My treatment consisted of a combination of Chemo once a week and the highest dose of radiation available on a daily basis (Mon - Fri) for a period of 3 months. I was given week-ends free to recoup.
I was advised that the radiation would cause internal as well as external burning and that after 4 weeks I would loose the ability to speak and eat... Well, it took only 2 weeks for that to become a reality!
My body reacted to the radiation so early in the process so I was put on to a daily routine of two additional injections. These were administered into my stomach in order to counteract the effect of the radiation.
One day, I remember looking down at this swollen mound of flesh, that once was my flat stomach ,and not recognising it as my own body. It was blue, green yellow and purple from the bruising; it was difficult to find a clear patch each day for the next round of injections.
Having Chemo every Tuesday for 2 hours before my daily dose of radiation was not an easy task and this became the worst day of my week.
I received the Chemo intravenously over a period of 2 hours while sitting in a comfy chair in a big room with other cancer patients all receiving their doses too. Cancer patients sit there, lost in their own world of silence in a struggle for their own survival. Chemo drips in their arms and portals in their chests, looking sad and depressed and it takes enormous strength not be affected by it.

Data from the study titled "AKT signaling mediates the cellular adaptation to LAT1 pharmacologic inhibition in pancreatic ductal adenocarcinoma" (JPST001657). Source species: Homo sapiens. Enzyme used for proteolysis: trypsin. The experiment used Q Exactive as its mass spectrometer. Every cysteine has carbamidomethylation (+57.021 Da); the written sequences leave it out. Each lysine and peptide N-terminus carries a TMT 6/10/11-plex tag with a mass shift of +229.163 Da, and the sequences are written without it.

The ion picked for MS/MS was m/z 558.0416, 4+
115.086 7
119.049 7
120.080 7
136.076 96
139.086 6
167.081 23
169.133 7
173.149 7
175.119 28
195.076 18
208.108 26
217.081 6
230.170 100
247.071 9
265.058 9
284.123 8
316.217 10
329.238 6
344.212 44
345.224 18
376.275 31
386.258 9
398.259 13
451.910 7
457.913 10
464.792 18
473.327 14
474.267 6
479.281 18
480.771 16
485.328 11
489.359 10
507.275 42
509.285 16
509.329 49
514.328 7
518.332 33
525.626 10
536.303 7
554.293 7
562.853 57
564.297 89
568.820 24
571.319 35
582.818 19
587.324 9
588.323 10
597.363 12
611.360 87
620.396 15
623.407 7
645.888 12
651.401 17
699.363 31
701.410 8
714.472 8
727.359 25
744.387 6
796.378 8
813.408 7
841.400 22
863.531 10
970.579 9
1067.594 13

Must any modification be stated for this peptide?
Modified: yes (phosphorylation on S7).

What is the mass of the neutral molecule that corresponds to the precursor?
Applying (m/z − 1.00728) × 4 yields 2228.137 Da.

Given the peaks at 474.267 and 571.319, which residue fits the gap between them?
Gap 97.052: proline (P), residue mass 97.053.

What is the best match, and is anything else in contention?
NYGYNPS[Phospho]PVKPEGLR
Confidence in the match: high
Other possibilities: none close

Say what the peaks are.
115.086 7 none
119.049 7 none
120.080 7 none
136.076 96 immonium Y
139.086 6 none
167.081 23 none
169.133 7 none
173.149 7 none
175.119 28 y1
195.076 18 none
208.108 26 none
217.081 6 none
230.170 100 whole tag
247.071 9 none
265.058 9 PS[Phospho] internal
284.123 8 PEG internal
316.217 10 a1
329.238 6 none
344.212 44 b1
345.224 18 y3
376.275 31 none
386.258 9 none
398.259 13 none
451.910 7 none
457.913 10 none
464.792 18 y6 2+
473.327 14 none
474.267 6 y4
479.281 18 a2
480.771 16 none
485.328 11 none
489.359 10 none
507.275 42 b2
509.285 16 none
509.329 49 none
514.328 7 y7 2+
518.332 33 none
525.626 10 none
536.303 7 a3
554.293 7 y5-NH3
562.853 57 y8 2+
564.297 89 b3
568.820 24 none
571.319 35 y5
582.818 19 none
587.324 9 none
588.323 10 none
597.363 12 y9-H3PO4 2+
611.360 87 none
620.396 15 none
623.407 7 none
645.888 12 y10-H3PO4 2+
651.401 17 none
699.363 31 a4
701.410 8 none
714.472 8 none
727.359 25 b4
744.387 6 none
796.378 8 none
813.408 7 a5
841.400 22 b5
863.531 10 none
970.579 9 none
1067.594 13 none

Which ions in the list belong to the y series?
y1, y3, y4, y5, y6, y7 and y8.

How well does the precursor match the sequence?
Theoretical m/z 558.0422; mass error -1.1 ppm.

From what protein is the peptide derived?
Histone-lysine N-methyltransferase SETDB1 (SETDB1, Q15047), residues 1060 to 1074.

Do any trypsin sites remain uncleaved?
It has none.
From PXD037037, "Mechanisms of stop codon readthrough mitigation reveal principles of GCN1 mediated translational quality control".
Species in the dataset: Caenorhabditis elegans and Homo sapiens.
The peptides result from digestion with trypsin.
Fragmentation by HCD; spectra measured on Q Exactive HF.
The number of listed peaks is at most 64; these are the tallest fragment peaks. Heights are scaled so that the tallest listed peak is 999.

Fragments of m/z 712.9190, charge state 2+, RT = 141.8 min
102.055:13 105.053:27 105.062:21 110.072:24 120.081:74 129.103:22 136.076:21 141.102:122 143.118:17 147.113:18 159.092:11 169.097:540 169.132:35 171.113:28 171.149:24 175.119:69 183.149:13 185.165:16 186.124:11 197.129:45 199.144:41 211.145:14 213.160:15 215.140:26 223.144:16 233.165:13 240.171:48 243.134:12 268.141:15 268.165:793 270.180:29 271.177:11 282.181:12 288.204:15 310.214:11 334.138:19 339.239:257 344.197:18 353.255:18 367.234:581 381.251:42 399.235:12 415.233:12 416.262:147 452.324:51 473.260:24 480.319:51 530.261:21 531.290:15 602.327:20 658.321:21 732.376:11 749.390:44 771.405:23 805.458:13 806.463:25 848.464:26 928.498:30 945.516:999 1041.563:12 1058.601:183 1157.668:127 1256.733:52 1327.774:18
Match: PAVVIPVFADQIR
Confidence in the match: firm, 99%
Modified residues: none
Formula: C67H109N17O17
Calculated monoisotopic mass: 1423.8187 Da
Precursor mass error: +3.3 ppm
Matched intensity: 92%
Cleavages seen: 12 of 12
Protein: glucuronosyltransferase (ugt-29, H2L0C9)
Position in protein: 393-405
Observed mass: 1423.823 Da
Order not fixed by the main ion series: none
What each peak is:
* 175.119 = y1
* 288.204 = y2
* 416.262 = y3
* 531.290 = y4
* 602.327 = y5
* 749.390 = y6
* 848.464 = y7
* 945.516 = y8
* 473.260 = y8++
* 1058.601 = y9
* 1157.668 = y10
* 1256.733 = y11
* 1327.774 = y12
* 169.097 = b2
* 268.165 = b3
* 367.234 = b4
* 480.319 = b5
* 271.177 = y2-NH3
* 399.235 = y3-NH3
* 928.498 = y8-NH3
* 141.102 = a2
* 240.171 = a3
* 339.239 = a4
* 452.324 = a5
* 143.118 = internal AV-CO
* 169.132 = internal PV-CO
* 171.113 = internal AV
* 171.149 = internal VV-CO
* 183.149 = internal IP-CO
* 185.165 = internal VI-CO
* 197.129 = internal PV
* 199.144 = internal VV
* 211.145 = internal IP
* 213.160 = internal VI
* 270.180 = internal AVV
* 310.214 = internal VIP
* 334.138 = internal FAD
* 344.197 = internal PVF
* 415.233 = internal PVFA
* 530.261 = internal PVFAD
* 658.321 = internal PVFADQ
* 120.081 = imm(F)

I was the youngest in the Chemo room and I found the atmosphere very depressing even though the nurses did their best to keep it cheerful. Apart from the odd comment or conversation there was an element of such sadness and even a cheerful story or joke only changed the energy for a short time.
I could not bring myself to speak to other patients about their treatment or condition. I did not want to compare "war stories" with anyone as I found it difficult enough coping with my own.
I felt that if my cancer at stage 4 was more severe than theirs or if I had of received that pitiful look from anyone...it would have undermined my belief and faith that I could survive this...... so, I did my best not allow myself to be engulfed by this negative energy.
Craig, my husband on the other hand, was amazing, and chatted to everyone about their health or inspired them by talking about food and recipes that he cooks. It really was a wonderful distraction for all of us in the room.
He even baked cheesecakes for the nurses in oncology which they still talk about every time they see us at check up appointments.
After my first day in Chemo I made a decision.!.......
I enjoy dressing well and love fashion, so to help me feel good and keep my mind strong, I decided to dress well, do my hair and put make-up on every day to go to treatment. I did not want to look as though I was dying!